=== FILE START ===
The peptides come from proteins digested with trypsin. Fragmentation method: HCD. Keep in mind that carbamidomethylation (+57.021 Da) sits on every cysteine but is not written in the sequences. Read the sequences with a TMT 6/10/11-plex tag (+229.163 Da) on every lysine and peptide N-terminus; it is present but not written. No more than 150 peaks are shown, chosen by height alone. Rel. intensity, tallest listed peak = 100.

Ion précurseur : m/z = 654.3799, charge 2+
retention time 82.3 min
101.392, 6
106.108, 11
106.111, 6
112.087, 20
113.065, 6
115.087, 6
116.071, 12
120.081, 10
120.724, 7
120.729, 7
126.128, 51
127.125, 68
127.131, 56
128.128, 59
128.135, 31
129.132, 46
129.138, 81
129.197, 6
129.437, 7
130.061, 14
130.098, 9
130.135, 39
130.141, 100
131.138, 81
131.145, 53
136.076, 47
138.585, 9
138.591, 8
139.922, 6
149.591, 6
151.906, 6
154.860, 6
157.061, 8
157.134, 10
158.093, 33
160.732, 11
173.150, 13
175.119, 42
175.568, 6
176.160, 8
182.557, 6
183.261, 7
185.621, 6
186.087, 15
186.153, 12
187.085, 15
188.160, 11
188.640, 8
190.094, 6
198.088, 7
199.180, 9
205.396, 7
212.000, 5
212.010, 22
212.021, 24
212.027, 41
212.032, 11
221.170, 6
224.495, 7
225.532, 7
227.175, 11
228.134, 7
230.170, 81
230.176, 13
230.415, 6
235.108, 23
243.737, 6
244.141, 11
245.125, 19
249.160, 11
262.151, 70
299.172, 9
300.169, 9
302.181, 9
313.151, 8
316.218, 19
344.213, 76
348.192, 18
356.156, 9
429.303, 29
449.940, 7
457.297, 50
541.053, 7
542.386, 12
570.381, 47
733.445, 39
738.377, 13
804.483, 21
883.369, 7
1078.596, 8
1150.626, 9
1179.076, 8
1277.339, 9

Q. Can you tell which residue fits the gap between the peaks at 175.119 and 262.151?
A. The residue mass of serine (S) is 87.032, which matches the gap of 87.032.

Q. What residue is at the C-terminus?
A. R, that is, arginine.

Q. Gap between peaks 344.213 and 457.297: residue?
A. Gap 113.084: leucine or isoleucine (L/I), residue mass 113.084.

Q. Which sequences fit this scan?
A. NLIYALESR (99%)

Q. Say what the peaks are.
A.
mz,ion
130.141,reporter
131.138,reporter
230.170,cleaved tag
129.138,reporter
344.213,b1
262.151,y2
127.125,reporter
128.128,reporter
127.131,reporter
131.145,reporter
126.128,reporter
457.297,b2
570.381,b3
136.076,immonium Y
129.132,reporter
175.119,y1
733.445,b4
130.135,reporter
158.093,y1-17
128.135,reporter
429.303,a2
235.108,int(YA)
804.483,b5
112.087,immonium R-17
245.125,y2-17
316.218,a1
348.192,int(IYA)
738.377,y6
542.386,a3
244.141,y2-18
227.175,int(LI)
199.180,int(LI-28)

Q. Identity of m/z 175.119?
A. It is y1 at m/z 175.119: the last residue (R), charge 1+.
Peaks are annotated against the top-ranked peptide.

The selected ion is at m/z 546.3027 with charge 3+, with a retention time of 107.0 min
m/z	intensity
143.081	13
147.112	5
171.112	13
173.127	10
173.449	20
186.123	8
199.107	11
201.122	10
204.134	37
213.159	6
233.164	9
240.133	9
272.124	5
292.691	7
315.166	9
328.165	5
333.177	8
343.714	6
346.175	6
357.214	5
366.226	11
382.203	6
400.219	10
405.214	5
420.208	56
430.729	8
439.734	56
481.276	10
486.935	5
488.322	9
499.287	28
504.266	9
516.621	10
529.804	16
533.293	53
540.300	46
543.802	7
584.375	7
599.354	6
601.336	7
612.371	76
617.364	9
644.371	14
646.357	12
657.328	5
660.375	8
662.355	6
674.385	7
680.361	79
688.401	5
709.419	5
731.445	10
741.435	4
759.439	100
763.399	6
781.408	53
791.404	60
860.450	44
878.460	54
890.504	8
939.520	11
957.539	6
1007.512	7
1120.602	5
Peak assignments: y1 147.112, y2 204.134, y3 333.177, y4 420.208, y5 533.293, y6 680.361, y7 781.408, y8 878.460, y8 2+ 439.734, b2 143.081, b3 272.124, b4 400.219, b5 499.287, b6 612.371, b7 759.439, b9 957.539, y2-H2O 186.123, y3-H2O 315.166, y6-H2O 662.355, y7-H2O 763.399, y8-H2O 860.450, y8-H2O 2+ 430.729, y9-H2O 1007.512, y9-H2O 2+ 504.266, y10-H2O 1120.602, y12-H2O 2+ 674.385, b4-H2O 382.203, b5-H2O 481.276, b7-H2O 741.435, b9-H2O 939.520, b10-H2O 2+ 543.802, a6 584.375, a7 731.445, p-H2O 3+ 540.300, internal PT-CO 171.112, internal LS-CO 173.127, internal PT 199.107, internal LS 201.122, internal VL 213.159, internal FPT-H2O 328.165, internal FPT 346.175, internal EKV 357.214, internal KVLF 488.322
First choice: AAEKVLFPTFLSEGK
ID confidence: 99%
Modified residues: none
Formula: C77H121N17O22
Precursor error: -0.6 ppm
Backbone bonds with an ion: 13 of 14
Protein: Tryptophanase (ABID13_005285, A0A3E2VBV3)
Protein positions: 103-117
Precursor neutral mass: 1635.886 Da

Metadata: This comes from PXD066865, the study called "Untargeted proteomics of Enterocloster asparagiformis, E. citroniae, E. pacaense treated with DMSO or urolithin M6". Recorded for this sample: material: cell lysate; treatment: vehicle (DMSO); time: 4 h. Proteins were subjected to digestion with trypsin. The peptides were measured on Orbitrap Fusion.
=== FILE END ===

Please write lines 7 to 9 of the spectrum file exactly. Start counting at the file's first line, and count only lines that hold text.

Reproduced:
112.087, 20
113.065, 6
115.087, 6